Invictus games hailed a success as talk turns to legacy
16:03 17 September 2014
Talk has already turned to legacy after the first ever Invictus Games came to a close following four-days of thrilling disability sport.
Hosts Great Britain triumphed with 72 gold medals, seeing off close rivals the USA in three spectacular televised finals at the Copper Box Arena in Queen Elizabeth Olympic Park last week.
More than 65,000 people packed into the former Olympic venues to see upwards of 400 wounded, sick or injured serving and ex military personnel compete in 13 national teams over nine adaptive sports.
They included wheelchair rugby, sitting volleyball, wheelchair basketball, indoor rowing, powerlifting, swimming, road cycling, archery and athletics.
Foreign nations have already expressed an interest in hosting the Invictus Games next year, according to tournament chairman Sir Keith Mills who claimed discussions were ongoing with “a number of nations”.
He said in a statement: “We always wanted these Games to be more than just a one-off event and have had some approaches from a number of nations interested in talking to us about hosting in the future.
“We will continue these discussions and have others over the next few months to agree how the Games can be taken forward.”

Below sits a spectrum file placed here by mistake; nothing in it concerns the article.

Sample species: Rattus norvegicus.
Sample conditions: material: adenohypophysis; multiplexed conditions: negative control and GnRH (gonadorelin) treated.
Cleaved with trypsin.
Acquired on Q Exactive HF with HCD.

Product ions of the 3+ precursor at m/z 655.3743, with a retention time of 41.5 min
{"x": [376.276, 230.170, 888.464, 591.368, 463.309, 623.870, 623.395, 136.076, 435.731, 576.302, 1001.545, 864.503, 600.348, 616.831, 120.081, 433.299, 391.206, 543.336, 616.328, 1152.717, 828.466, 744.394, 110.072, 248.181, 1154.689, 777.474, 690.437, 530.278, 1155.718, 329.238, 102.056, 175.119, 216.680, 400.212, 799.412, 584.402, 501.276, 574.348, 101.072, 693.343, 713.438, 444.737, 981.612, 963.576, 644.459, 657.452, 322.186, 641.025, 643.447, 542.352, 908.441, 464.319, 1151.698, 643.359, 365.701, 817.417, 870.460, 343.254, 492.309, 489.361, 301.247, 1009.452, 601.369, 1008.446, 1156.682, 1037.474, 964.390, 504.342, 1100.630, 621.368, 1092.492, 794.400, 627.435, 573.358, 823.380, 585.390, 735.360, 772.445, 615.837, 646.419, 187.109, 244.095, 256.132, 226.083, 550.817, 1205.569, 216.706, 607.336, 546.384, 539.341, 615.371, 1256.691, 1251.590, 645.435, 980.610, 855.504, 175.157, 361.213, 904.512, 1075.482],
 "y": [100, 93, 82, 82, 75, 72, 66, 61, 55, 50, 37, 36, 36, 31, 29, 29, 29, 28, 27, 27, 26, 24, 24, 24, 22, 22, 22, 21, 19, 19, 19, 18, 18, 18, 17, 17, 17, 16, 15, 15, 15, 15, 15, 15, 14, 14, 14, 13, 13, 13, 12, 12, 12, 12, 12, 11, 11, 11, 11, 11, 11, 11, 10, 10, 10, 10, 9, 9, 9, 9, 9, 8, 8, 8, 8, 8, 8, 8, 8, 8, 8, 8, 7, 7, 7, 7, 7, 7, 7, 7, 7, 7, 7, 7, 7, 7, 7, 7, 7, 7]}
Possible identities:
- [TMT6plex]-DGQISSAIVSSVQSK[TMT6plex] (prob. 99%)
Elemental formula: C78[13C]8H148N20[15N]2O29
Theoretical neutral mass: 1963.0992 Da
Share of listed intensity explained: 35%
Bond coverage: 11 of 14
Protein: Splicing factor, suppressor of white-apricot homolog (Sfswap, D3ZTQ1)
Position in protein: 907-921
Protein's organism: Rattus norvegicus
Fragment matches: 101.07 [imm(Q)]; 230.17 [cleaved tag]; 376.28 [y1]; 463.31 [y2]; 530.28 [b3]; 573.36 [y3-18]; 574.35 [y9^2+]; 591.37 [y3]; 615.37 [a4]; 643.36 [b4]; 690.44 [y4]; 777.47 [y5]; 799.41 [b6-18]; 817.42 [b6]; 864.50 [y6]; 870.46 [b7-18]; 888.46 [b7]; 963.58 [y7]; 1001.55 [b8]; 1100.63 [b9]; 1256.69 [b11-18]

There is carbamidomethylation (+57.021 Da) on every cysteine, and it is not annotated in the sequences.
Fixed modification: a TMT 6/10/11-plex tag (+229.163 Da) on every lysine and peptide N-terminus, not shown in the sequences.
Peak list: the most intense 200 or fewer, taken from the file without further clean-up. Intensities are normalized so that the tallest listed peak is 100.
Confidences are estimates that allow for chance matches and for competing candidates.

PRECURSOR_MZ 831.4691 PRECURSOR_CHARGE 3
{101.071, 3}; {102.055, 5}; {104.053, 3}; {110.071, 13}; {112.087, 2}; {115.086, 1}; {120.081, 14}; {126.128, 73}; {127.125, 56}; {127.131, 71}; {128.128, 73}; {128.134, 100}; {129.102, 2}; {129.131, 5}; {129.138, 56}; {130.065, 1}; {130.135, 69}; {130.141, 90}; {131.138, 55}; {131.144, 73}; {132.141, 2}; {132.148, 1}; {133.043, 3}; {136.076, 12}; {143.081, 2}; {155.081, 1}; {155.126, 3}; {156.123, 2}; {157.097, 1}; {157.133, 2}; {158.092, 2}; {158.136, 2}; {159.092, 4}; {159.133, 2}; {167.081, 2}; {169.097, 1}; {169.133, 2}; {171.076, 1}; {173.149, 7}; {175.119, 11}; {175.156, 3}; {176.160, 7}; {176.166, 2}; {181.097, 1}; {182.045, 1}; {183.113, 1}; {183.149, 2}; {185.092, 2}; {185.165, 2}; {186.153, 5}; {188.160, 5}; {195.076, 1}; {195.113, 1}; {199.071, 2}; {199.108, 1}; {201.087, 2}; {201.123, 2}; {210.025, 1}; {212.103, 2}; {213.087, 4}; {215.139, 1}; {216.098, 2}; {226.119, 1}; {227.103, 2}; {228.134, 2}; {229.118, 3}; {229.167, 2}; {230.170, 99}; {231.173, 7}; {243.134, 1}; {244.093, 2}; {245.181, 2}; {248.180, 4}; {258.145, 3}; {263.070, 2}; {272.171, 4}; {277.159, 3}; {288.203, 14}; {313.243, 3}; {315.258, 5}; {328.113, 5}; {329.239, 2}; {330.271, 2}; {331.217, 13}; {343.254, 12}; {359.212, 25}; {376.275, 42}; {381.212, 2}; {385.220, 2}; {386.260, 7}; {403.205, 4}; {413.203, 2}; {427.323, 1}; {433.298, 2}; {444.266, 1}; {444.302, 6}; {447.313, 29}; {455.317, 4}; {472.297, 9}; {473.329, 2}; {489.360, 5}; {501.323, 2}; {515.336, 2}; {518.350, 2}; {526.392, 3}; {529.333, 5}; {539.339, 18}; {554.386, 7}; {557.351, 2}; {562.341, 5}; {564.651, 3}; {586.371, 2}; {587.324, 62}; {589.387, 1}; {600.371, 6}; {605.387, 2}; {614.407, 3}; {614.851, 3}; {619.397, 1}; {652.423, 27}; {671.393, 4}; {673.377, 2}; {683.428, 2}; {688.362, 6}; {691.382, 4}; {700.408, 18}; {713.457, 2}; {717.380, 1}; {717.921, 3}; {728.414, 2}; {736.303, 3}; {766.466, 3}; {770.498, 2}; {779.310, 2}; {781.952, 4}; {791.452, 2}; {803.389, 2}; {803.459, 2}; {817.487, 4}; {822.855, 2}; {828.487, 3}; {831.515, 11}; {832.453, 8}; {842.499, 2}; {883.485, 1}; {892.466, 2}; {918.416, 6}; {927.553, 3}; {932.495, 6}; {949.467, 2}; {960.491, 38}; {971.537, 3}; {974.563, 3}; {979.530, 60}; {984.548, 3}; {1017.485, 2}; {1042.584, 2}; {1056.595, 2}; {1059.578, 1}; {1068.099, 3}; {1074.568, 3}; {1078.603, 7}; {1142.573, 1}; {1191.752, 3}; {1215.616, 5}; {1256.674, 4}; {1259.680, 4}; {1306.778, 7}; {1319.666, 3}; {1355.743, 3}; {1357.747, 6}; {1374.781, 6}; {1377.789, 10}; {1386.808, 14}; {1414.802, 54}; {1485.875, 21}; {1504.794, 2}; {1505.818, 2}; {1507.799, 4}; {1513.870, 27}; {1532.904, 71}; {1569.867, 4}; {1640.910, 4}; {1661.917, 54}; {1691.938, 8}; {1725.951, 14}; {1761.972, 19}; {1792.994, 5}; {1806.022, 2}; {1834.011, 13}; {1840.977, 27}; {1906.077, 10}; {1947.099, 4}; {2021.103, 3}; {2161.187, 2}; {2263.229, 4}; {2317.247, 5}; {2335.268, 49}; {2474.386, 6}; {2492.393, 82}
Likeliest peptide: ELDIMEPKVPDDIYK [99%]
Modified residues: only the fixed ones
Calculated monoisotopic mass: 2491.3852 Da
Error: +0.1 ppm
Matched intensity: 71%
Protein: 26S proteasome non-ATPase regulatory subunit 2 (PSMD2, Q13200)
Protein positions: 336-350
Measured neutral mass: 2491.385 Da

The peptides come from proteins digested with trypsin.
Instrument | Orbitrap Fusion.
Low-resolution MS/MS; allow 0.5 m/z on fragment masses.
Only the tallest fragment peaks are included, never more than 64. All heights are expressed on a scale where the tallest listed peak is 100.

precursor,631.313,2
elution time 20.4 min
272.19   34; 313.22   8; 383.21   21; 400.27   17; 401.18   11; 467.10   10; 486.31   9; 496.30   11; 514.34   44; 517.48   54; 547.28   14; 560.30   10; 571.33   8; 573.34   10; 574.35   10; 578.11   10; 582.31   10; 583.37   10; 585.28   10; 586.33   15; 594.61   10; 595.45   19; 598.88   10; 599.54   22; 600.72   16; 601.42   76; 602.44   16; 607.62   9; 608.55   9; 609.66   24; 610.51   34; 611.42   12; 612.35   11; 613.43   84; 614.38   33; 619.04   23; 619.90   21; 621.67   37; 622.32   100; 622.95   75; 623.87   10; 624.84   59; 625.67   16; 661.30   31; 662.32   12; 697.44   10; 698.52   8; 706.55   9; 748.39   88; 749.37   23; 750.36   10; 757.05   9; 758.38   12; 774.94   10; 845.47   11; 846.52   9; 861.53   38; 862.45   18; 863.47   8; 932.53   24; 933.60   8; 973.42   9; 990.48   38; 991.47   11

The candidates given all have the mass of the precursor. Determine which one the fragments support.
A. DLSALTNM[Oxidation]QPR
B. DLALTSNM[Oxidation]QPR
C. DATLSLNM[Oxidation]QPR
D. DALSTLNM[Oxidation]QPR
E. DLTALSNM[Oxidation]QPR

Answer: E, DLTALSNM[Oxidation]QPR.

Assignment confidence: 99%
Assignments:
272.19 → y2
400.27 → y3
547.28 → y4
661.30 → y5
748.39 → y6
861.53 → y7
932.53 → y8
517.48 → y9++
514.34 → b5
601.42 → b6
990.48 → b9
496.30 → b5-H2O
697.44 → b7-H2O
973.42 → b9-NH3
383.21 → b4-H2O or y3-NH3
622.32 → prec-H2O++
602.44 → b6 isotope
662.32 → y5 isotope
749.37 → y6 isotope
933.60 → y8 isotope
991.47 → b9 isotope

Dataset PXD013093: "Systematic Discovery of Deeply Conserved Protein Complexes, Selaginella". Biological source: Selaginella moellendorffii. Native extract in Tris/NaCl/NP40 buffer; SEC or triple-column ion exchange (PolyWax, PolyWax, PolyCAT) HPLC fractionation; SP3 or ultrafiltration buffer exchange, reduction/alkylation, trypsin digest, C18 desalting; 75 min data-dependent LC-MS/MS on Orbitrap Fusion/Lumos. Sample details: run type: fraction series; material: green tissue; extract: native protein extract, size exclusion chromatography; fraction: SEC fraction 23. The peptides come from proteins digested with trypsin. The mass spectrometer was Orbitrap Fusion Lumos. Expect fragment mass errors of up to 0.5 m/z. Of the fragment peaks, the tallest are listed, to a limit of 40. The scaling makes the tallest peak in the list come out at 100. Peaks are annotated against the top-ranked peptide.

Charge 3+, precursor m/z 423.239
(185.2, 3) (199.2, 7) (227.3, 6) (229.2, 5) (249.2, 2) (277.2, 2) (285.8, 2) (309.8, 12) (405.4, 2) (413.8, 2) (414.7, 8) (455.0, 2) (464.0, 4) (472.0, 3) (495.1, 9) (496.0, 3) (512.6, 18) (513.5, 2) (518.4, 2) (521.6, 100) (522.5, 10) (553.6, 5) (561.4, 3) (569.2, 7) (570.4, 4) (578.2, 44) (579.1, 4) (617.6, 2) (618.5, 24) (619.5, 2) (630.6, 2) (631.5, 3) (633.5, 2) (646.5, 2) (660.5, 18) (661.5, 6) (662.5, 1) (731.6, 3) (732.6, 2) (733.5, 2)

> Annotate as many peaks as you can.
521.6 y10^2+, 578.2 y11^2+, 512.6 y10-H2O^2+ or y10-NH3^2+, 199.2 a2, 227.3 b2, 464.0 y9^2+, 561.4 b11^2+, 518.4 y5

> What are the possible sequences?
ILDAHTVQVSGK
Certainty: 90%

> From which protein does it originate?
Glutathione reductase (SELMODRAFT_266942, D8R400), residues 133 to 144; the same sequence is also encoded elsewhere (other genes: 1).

The tournament kicked off on Wednesday last week with a fly-over from the Red Arrows and a reading from Newham-born Hollywood star Idris Elba of the poem Invictus, by William E Henley, that has inspired the philosophy and branding of the Games.
Sunday saw a marathon five-hour closing ceremony headlined by American rockers the Foo Fighters with the likes of Ellie Goulding, the Kaiser Chiefs, James Blunt, Rizzle Kicks and The Vamps.
Prince Harry, the major driving force behind the Games, took to the stage in front of the 26,000-strong crowd to deliver a message from HM The Queen and HRH Prince Philip.
Saying it was a message from “granny”, the serving army captain read aloud: “As I have followed the competition over the past four days, I have been deeply moved by your courage, determination and talent.
“All of you have used the power of sport to enhance your own recovery and to raise wider awareness of the enormous challenges faced by wounded veterans.
“The success of these Games can be measured not by medals won, but by the renewed sense of purpose and confidence in your abilities that you have gained.”
In his own words, he added: “These games have shone a spotlight on the unconquerable character of servicemen and women and their families – their invictus spirit.”
Millions of people have tuned in to more than 13 hours of coverage of the events on the BBC, the official broadcaster, according to a spokesman.
Organisers have said the Games were delivered on budget and on time, despite a short turn around of just six months.
Captain of Team Great Britain, Dave Henson, who stormed to victory on the athletics track and claimed another gold as part of the sitting volleyball team, said he had been “humbled” by the support from the public.
“I knew it’d be special but this has been something else. I can’t sum it up in words,” he said. “This has meant so much.”